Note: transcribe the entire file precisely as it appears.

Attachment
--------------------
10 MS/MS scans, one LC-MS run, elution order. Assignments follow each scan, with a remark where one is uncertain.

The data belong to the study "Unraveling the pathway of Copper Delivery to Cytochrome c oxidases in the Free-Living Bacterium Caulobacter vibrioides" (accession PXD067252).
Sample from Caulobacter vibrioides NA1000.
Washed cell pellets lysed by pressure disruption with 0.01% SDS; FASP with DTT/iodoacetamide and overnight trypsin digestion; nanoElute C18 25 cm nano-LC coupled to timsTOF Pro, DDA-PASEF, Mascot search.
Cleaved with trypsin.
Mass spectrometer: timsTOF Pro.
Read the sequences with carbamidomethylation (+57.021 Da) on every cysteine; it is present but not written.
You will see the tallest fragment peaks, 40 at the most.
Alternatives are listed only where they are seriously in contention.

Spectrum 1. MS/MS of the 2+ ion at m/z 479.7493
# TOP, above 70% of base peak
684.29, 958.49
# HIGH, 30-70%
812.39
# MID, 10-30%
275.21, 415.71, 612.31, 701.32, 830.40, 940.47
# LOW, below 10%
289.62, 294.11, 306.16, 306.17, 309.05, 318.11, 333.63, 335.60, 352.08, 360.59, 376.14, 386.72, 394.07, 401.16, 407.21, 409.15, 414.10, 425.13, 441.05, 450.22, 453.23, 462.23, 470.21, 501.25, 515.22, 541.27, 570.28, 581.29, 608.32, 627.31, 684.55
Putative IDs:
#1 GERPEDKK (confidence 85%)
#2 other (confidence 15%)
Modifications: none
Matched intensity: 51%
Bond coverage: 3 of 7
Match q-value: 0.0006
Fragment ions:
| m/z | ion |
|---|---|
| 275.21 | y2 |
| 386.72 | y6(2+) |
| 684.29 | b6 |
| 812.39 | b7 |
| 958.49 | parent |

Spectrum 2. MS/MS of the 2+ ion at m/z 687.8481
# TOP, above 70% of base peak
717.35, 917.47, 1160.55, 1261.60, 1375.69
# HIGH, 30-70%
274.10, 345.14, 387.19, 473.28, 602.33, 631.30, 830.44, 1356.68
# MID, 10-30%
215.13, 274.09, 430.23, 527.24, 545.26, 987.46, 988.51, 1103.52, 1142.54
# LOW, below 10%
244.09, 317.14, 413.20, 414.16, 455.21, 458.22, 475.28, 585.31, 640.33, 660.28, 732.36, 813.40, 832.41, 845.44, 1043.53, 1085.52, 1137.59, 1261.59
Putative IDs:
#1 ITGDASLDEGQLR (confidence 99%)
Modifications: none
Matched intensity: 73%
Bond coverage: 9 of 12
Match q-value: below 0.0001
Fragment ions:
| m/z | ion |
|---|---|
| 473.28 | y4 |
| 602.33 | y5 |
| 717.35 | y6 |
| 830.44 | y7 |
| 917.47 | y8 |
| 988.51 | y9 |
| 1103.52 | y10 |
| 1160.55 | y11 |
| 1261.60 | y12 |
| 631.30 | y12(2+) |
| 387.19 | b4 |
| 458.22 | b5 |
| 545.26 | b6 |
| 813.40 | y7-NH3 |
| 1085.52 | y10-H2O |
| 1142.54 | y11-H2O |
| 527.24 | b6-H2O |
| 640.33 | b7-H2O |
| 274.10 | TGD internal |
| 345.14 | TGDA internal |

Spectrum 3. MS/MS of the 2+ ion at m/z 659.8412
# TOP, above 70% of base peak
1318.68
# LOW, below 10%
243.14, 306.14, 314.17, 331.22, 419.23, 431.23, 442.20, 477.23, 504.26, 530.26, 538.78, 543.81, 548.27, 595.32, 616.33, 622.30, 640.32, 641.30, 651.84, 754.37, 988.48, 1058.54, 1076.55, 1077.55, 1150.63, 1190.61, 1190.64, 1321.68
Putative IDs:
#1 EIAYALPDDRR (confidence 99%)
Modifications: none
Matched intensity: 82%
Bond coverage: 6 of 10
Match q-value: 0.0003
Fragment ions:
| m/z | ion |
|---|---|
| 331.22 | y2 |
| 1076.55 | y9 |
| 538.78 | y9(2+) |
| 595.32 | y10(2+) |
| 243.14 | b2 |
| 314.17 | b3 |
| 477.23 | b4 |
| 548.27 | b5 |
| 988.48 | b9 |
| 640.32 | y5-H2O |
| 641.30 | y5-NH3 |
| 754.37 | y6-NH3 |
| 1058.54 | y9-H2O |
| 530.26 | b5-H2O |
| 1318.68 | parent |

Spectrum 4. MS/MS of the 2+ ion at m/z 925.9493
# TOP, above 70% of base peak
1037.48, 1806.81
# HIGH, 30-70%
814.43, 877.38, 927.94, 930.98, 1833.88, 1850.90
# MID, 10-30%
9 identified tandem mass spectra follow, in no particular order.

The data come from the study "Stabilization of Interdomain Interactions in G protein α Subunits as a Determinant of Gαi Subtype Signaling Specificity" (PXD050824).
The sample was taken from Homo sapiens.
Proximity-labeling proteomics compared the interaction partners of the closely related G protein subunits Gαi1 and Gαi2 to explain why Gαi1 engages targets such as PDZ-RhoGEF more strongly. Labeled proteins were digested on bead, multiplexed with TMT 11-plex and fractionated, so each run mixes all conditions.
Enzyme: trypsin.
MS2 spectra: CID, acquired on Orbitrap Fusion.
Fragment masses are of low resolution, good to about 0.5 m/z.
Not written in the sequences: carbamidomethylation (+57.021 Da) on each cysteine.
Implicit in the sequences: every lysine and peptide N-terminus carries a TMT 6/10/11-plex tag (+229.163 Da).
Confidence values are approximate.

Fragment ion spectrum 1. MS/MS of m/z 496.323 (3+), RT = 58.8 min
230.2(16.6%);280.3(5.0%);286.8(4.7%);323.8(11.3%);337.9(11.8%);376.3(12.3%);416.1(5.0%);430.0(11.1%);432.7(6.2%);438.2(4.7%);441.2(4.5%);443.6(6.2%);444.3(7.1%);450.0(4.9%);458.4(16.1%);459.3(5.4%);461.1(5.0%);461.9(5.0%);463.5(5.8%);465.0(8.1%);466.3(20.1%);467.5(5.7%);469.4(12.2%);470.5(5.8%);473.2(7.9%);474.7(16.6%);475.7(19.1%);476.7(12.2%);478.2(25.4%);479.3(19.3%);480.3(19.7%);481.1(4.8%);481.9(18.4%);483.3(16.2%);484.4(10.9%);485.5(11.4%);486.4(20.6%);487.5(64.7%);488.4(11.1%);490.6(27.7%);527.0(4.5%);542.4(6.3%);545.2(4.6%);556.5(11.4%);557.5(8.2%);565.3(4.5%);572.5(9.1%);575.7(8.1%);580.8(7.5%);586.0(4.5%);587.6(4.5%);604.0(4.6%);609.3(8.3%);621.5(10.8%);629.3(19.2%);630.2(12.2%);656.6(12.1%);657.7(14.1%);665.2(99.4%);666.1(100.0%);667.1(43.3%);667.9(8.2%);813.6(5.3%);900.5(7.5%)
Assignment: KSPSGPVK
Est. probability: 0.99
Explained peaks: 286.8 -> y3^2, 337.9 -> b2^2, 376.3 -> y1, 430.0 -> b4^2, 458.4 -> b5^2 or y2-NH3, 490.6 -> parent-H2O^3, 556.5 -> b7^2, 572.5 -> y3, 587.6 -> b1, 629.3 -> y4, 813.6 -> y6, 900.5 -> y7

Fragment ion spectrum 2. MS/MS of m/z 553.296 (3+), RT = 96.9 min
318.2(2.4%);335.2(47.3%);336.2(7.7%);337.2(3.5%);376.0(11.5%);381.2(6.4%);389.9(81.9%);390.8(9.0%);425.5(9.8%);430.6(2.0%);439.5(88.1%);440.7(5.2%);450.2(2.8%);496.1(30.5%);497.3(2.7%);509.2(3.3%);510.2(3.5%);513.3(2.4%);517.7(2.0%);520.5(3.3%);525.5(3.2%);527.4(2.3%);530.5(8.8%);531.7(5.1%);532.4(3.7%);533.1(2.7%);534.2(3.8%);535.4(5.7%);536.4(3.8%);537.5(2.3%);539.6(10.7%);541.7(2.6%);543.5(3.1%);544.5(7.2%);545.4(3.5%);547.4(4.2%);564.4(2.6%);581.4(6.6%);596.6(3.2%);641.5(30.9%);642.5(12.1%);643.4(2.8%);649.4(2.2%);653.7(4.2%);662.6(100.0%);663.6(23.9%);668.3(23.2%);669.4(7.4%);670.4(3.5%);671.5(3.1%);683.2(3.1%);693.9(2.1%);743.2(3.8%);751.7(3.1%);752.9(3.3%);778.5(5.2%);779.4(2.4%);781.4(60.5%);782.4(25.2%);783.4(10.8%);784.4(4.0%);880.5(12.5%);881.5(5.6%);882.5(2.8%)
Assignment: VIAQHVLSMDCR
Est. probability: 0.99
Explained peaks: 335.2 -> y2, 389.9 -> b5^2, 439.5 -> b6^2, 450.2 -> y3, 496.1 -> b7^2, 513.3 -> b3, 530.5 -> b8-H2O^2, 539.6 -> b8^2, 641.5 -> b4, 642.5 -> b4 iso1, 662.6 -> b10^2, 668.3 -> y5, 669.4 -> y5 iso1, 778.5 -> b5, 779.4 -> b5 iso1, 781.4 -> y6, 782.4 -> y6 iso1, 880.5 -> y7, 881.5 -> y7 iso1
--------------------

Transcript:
10 MS/MS scans, one LC-MS run, elution order. Assignments follow each scan, with a remark where one is uncertain.

The data belong to the study "Unraveling the pathway of Copper Delivery to Cytochrome c oxidases in the Free-Living Bacterium Caulobacter vibrioides" (accession PXD067252).
Sample from Caulobacter vibrioides NA1000.
Washed cell pellets lysed by pressure disruption with 0.01% SDS; FASP with DTT/iodoacetamide and overnight trypsin digestion; nanoElute C18 25 cm nano-LC coupled to timsTOF Pro, DDA-PASEF, Mascot search.
Cleaved with trypsin.
Mass spectrometer: timsTOF Pro.
Read the sequences with carbamidomethylation (+57.021 Da) on every cysteine; it is present but not written.
You will see the tallest fragment peaks, 40 at the most.
Alternatives are listed only where they are seriously in contention.

Spectrum 1. MS/MS of the 2+ ion at m/z 479.7493
# TOP, above 70% of base peak
684.29, 958.49
# HIGH, 30-70%
812.39
# MID, 10-30%
275.21, 415.71, 612.31, 701.32, 830.40, 940.47
# LOW, below 10%
289.62, 294.11, 306.16, 306.17, 309.05, 318.11, 333.63, 335.60, 352.08, 360.59, 376.14, 386.72, 394.07, 401.16, 407.21, 409.15, 414.10, 425.13, 441.05, 450.22, 453.23, 462.23, 470.21, 501.25, 515.22, 541.27, 570.28, 581.29, 608.32, 627.31, 684.55
Putative IDs:
#1 GERPEDKK (confidence 85%)
#2 other (confidence 15%)
Modifications: none
Matched intensity: 51%
Bond coverage: 3 of 7
Match q-value: 0.0006
Fragment ions:
| m/z | ion |
|---|---|
| 275.21 | y2 |
| 386.72 | y6(2+) |
| 684.29 | b6 |
| 812.39 | b7 |
| 958.49 | parent |

Spectrum 2. MS/MS of the 2+ ion at m/z 687.8481
# TOP, above 70% of base peak
717.35, 917.47, 1160.55, 1261.60, 1375.69
# HIGH, 30-70%
274.10, 345.14, 387.19, 473.28, 602.33, 631.30, 830.44, 1356.68
# MID, 10-30%
215.13, 274.09, 430.23, 527.24, 545.26, 987.46, 988.51, 1103.52, 1142.54
# LOW, below 10%
244.09, 317.14, 413.20, 414.16, 455.21, 458.22, 475.28, 585.31, 640.33, 660.28, 732.36, 813.40, 832.41, 845.44, 1043.53, 1085.52, 1137.59, 1261.59
Putative IDs:
#1 ITGDASLDEGQLR (confidence 99%)
Modifications: none
Matched intensity: 73%
Bond coverage: 9 of 12
Match q-value: below 0.0001
Fragment ions:
| m/z | ion |
|---|---|
| 473.28 | y4 |
| 602.33 | y5 |
| 717.35 | y6 |
| 830.44 | y7 |
| 917.47 | y8 |
| 988.51 | y9 |
| 1103.52 | y10 |
| 1160.55 | y11 |
| 1261.60 | y12 |
| 631.30 | y12(2+) |
| 387.19 | b4 |
| 458.22 | b5 |
| 545.26 | b6 |
| 813.40 | y7-NH3 |
| 1085.52 | y10-H2O |
| 1142.54 | y11-H2O |
| 527.24 | b6-H2O |
| 640.33 | b7-H2O |
| 274.10 | TGD internal |
| 345.14 | TGDA internal |

Spectrum 3. MS/MS of the 2+ ion at m/z 659.8412
# TOP, above 70% of base peak
1318.68
# LOW, below 10%
243.14, 306.14, 314.17, 331.22, 419.23, 431.23, 442.20, 477.23, 504.26, 530.26, 538.78, 543.81, 548.27, 595.32, 616.33, 622.30, 640.32, 641.30, 651.84, 754.37, 988.48, 1058.54, 1076.55, 1077.55, 1150.63, 1190.61, 1190.64, 1321.68
Putative IDs:
#1 EIAYALPDDRR (confidence 99%)
Modifications: none
Matched intensity: 82%
Bond coverage: 6 of 10
Match q-value: 0.0003
Fragment ions:
| m/z | ion |
|---|---|
| 331.22 | y2 |
| 1076.55 | y9 |
| 538.78 | y9(2+) |
| 595.32 | y10(2+) |
| 243.14 | b2 |
| 314.17 | b3 |
| 477.23 | b4 |
| 548.27 | b5 |
| 988.48 | b9 |
| 640.32 | y5-H2O |
| 641.30 | y5-NH3 |
| 754.37 | y6-NH3 |
| 1058.54 | y9-H2O |
| 530.26 | b5-H2O |
| 1318.68 | parent |

Spectrum 4. MS/MS of the 2+ ion at m/z 925.9493
# TOP, above 70% of base peak
1037.48, 1806.81
# HIGH, 30-70%
814.43, 877.38, 927.94, 930.98, 1833.88, 1850.90
# MID, 10-30%
9 identified tandem mass spectra follow, in no particular order.

The data come from the study "Stabilization of Interdomain Interactions in G protein α Subunits as a Determinant of Gαi Subtype Signaling Specificity" (PXD050824).
The sample was taken from Homo sapiens.
Proximity-labeling proteomics compared the interaction partners of the closely related G protein subunits Gαi1 and Gαi2 to explain why Gαi1 engages targets such as PDZ-RhoGEF more strongly. Labeled proteins were digested on bead, multiplexed with TMT 11-plex and fractionated, so each run mixes all conditions.
Enzyme: trypsin.
MS2 spectra: CID, acquired on Orbitrap Fusion.
Fragment masses are of low resolution, good to about 0.5 m/z.
Not written in the sequences: carbamidomethylation (+57.021 Da) on each cysteine.
Implicit in the sequences: every lysine and peptide N-terminus carries a TMT 6/10/11-plex tag (+229.163 Da).
Confidence values are approximate.

Fragment ion spectrum 1. MS/MS of m/z 496.323 (3+), RT = 58.8 min
230.2(16.6%);280.3(5.0%);286.8(4.7%);323.8(11.3%);337.9(11.8%);376.3(12.3%);416.1(5.0%);430.0(11.1%);432.7(6.2%);438.2(4.7%);441.2(4.5%);443.6(6.2%);444.3(7.1%);450.0(4.9%);458.4(16.1%);459.3(5.4%);461.1(5.0%);461.9(5.0%);463.5(5.8%);465.0(8.1%);466.3(20.1%);467.5(5.7%);469.4(12.2%);470.5(5.8%);473.2(7.9%);474.7(16.6%);475.7(19.1%);476.7(12.2%);478.2(25.4%);479.3(19.3%);480.3(19.7%);481.1(4.8%);481.9(18.4%);483.3(16.2%);484.4(10.9%);485.5(11.4%);486.4(20.6%);487.5(64.7%);488.4(11.1%);490.6(27.7%);527.0(4.5%);542.4(6.3%);545.2(4.6%);556.5(11.4%);557.5(8.2%);565.3(4.5%);572.5(9.1%);575.7(8.1%);580.8(7.5%);586.0(4.5%);587.6(4.5%);604.0(4.6%);609.3(8.3%);621.5(10.8%);629.3(19.2%);630.2(12.2%);656.6(12.1%);657.7(14.1%);665.2(99.4%);666.1(100.0%);667.1(43.3%);667.9(8.2%);813.6(5.3%);900.5(7.5%)
Assignment: KSPSGPVK
Est. probability: 0.99
Explained peaks: 286.8 -> y3^2, 337.9 -> b2^2, 376.3 -> y1, 430.0 -> b4^2, 458.4 -> b5^2 or y2-NH3, 490.6 -> parent-H2O^3, 556.5 -> b7^2, 572.5 -> y3, 587.6 -> b1, 629.3 -> y4, 813.6 -> y6, 900.5 -> y7

Fragment ion spectrum 2. MS/MS of m/z 553.296 (3+), RT = 96.9 min
318.2(2.4%);335.2(47.3%);336.2(7.7%);337.2(3.5%);376.0(11.5%);381.2(6.4%);389.9(81.9%);390.8(9.0%);425.5(9.8%);430.6(2.0%);439.5(88.1%);440.7(5.2%);450.2(2.8%);496.1(30.5%);497.3(2.7%);509.2(3.3%);510.2(3.5%);513.3(2.4%);517.7(2.0%);520.5(3.3%);525.5(3.2%);527.4(2.3%);530.5(8.8%);531.7(5.1%);532.4(3.7%);533.1(2.7%);534.2(3.8%);535.4(5.7%);536.4(3.8%);537.5(2.3%);539.6(10.7%);541.7(2.6%);543.5(3.1%);544.5(7.2%);545.4(3.5%);547.4(4.2%);564.4(2.6%);581.4(6.6%);596.6(3.2%);641.5(30.9%);642.5(12.1%);643.4(2.8%);649.4(2.2%);653.7(4.2%);662.6(100.0%);663.6(23.9%);668.3(23.2%);669.4(7.4%);670.4(3.5%);671.5(3.1%);683.2(3.1%);693.9(2.1%);743.2(3.8%);751.7(3.1%);752.9(3.3%);778.5(5.2%);779.4(2.4%);781.4(60.5%);782.4(25.2%);783.4(10.8%);784.4(4.0%);880.5(12.5%);881.5(5.6%);882.5(2.8%)
Assignment: VIAQHVLSMDCR
Est. probability: 0.99
Explained peaks: 335.2 -> y2, 389.9 -> b5^2, 439.5 -> b6^2, 450.2 -> y3, 496.1 -> b7^2, 513.3 -> b3, 530.5 -> b8-H2O^2, 539.6 -> b8^2, 641.5 -> b4, 642.5 -> b4 iso1, 662.6 -> b10^2, 668.3 -> y5, 669.4 -> y5 iso1, 778.5 -> b5, 779.4 -> b5 iso1, 781.4 -> y6, 782.4 -> y6 iso1, 880.5 -> y7, 881.5 -> y7 iso1